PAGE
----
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International Geospatial Briefing Oct 25th: 1. Interactive map of hidden archaeological landscapes. 2. GIS helps asylum seekers 3. Extent of California oil spill. 4. Mapping Bogota’s neighbourhoods 5. Map Tools international travel requirements 6. New York new subway map 7. GeoSLAM maps underground refugee shelter from Spanish Civil War

This Interactive Map Lets Users Explore England’s Hidden Archaeological Landscape

Attention all history enthusiasts, Historic England has created a new interactive map that allows users to take a “virtual flight” over England to explore the country’s many hidden archaeological landscapes. Researchers created this map by using 3D laser scans and about 30 years worth of more than half a million aerial images. The interactive map shows historic sites dating back 6,000 years and includes structures from the Cold War as well as the First and Second World Wars. Each historic monument has a unique monument number that takes you to the Heritage Gateway webpage where you can go to learn more about that monument and visit the historic environment records.

The Aerial Archeology Mapping Explorer interactive map. Credit: Historic England

Articles can be viewed here and here.

Texas State graduate students aid Afghanistan refugees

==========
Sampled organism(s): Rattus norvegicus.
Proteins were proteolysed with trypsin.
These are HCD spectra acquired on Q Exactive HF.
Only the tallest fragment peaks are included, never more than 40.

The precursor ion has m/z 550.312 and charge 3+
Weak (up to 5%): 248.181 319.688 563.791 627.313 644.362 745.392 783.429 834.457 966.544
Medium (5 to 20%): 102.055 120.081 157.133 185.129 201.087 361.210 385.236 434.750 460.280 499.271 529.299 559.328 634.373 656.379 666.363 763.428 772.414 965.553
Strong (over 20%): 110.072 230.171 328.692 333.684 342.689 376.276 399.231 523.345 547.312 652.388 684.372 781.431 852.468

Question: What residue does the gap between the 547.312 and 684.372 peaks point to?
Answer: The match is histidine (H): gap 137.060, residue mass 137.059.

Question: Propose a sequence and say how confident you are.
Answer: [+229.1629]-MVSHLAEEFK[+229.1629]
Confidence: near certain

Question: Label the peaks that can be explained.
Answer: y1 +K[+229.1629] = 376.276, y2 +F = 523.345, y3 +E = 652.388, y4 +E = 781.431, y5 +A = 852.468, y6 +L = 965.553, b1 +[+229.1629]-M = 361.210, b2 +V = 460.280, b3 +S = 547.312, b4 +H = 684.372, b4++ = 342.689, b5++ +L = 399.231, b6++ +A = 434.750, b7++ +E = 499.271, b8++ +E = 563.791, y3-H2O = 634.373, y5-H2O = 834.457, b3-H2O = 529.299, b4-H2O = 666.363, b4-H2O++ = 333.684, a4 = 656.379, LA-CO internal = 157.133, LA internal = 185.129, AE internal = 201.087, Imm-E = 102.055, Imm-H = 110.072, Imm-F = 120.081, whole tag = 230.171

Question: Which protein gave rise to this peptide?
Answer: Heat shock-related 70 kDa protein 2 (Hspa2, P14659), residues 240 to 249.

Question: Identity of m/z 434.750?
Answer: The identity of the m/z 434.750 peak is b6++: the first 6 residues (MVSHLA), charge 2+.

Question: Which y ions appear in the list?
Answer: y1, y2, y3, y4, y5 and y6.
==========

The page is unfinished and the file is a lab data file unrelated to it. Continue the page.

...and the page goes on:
GIS graduate students at Texas State University are teaming up with non-profits and national agencies to help families seeking asylum evacuate Afghanistan. The graduate students are using satellite cartography and communication to create a path for refugees to safely exit the country. This project, named Digital Dunkirk, began back in August when the CEO of an artificial intelligence and data science company reached out the geography department at Texas State to see if anyone with GIS experience could help. The networking hardware company Cisco also played a role in this project by developing a large database of people inside Afghanistan who needed help. Additionally, many other agencies and individuals came together to use their expertise to help create the best path to safety for those families in need.

Article can be viewed here.

Interactive map of Orange County oil spill

The National Oceanic and Atmospheric Administration (NOAA) in the United States, through their Environmental Response Management Application, has created an interactive map that shows the extent of the recent oil spill off Orange County in California. The United States Coast Guard estimates that a spill of around 588 barrels occurred, which would equal 24,700 gallons (112, 288 liters) of oil. The map uses satellites, such as, Capella, Radarsat2, Sentinel, Aster and Iceye to detect the regions of a possible oil spill.

NOAA’s Environmental Response Management Application showing extent of oil spill. Credit: The Coast News

Article can be viewed here.

Mobile and Aerial Mapping to Protect Bogotá Residents